• Trading – This means a trade or business of trading in securities, commodities, or partnership interests. Whether a person is a trader in securities, commodities, or partnership interests is determined by taking into account all relevant facts and circumstances, including the source and type of profit that is associated with engaging in the activity, regardless of whether that person trades for the person's own account, for the account of others, or any combination thereof. A taxpayer who engages in hedging transactions as part of their nontrading trade or business is not engaged in trading for these purposes (e.g., if a manufacturer or a farmer engages in hedging as part of their trade or business of manufacturing or farming).
  • Dealing in Securities, Commodities, and Partnership Interests – This means regularly purchasing and selling securities, commodities, or partnership interests from and to customers in the ordinary course of a trade or business, or regularly offering to enter into, assume, offset, assign, or otherwise terminate positions in securities, commodities, or partnership interests with customers in the ordinary course of a trade or business. A taxpayer that regularly originates loans in the ordinary course of a trade or business of making loans – and very rarely sells loans – will not be treated as dealing in securities due to such sales, provided that such sales are not more than a negligible amount.
  • Reputation or Skill – Any trade or business where the principal asset is the "reputation or skill" of one or more of its employees or owners is an S.S.T.B. See discussion in Q. 10.

Q. 6: What is the effect of being an S.S.T.B.?

Unless an exception applies, if a trade or business is an S.S.T.B., none of its items of income are taken into account in determining Q.B.I. If the S.S.T.B. is operated through a partnership or an S-corporation, none of the income from the trade or business flowing to an owner of the entity is Q.B.I., regardless of whether the owner participates in the specified service activity. A direct or indirect owner of a trade or business engaged in an S.S.T.B. is treated as engaged in the S.S.T.B. regardless of whether the owner is passive or participated in the S.S.T.B.

Q. 7: What exceptions from S.S.T.B. treatment are available?

Taxpayers below the statutory threshold amounts are not subject to the restrictions with respect to S.S.T.B. and are therefore eligible for the new deduction notwithstanding that a trade or business is an S.S.T.B.

The statute provides for a phase-in range. Taxpayers within the phase-in range must calculate an applicable percentage that applies to limit the Q.B.I. amount as well as the W-2 and unadjusted basis limitation.

The application of the threshold amount is done at the individual owner level and not the partnership or S-corporation level. Therefore, if a partnership operates an S.S.T.B. and the partnership's taxable income is less than the threshold amount but each of the partnership's individual partners has income that exceeds the threshold amount, the S.S.T.B. restriction will begin to phase in. Once a partner's income exceeds the threshold amount plus $50,000 ($100,000 in the case of a joint return), no deduction will be available with respect to any income from the partnership's S.S.T.B. Likewise, no W-2 wages or unadjusted basis limitations relating to such S.S.T.B. may be used.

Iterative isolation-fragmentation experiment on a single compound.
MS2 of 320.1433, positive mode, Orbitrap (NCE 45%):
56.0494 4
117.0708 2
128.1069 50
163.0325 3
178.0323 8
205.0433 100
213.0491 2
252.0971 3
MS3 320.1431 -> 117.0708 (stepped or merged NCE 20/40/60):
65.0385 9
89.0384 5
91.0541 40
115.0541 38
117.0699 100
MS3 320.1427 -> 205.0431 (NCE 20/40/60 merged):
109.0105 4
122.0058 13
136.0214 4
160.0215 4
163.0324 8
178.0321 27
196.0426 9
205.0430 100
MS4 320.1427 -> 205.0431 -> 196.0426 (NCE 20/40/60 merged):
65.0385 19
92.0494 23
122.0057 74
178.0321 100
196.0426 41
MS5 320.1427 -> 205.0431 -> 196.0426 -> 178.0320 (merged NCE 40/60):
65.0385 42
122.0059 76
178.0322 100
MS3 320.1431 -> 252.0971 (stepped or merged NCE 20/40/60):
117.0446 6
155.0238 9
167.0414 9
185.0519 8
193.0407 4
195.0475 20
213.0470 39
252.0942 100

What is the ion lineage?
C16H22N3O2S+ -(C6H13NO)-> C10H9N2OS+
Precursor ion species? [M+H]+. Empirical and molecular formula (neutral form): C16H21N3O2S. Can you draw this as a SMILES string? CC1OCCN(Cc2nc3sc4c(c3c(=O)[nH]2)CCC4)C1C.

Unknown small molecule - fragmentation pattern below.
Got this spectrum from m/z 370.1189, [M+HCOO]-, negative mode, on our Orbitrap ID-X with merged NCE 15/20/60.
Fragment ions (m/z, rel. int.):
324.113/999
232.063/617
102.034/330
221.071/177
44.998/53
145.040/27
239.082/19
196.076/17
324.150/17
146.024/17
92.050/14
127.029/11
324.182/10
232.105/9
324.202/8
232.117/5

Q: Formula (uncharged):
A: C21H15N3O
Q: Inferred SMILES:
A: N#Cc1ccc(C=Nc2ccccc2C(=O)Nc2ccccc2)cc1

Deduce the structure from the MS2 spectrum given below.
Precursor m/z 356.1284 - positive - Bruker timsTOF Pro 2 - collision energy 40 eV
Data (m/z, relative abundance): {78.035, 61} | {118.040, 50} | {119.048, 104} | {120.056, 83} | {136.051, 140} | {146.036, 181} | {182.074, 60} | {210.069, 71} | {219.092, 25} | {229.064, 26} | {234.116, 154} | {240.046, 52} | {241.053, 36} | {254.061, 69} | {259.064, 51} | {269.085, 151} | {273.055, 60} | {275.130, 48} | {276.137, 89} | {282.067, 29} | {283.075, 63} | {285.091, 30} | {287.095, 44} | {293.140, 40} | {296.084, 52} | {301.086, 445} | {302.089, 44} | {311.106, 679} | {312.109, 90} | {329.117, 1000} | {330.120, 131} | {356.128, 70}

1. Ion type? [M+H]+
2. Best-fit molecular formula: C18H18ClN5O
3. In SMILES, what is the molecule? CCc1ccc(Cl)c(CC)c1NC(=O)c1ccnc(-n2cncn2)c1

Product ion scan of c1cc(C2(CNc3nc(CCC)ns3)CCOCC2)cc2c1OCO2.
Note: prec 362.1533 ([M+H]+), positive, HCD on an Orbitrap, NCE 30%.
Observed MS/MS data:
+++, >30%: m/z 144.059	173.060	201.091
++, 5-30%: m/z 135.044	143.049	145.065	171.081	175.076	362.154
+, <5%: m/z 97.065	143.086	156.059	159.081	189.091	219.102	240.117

Additionally, a de minimis rule exists. A trade or business will not be considered to be an S.S.T.B. if less than 10% of the gross receipts (5% if the gross receipts are greater than $25 million in a taxable year) of the trade or business are attributable to the performance of services in a specified service activity.

Q. 8: If the de minimis rule doesn't apply, can the non-S.S.T.B. activities be separated?

No. A strategy of separating out parts of what otherwise would constitute an integrated business in an attempt to qualify those separate parts for the Q.B.I. deduction is inconsistent with the purpose of the provision and is thus disallowed by the Proposed Regulations.

For example, a law firm may not purchase office space via a separate L.L.C. that rents the office space to the law firm to generate Q.B.I. Likewise, a law firm may not employ its administrative staff under contract as employees of a separate L.L.C.

The Proposed Regulations provide that if there is 50% or more direct or indirect common ownership between an S.S.T.B. and another business, any trade or business that provides at least 80% of its property or services to the S.S.T.B. is considered part of that S.S.T.B. If a trade or business that has 50% or more common ownership with a S.S.T.B. provides less than 80% of its property or services to the S.S.T.B., the portion of property or services provided to the S.S.T.B. will be treated as an S.S.T.B.

Finally, if a trade or business that would otherwise not be treated as an S.S.T.B. (i) has 50% or more common ownership with an S.S.T.B., (ii) has shared expenses with the S.S.T.B., and (iii) the gross receipts that represent no more than 5% of the total combined gross receipts of the trade or business and the S.S.T.B., then such trade or business is treated as incidental to the S.S.T.B. and thus a part of the S.S.T.B.

Q. 9: Since the trade or business of being an employee is specifically disallowed, the distinction between employee and independent contractor is important. How are they distinguished for purposes of the deduction?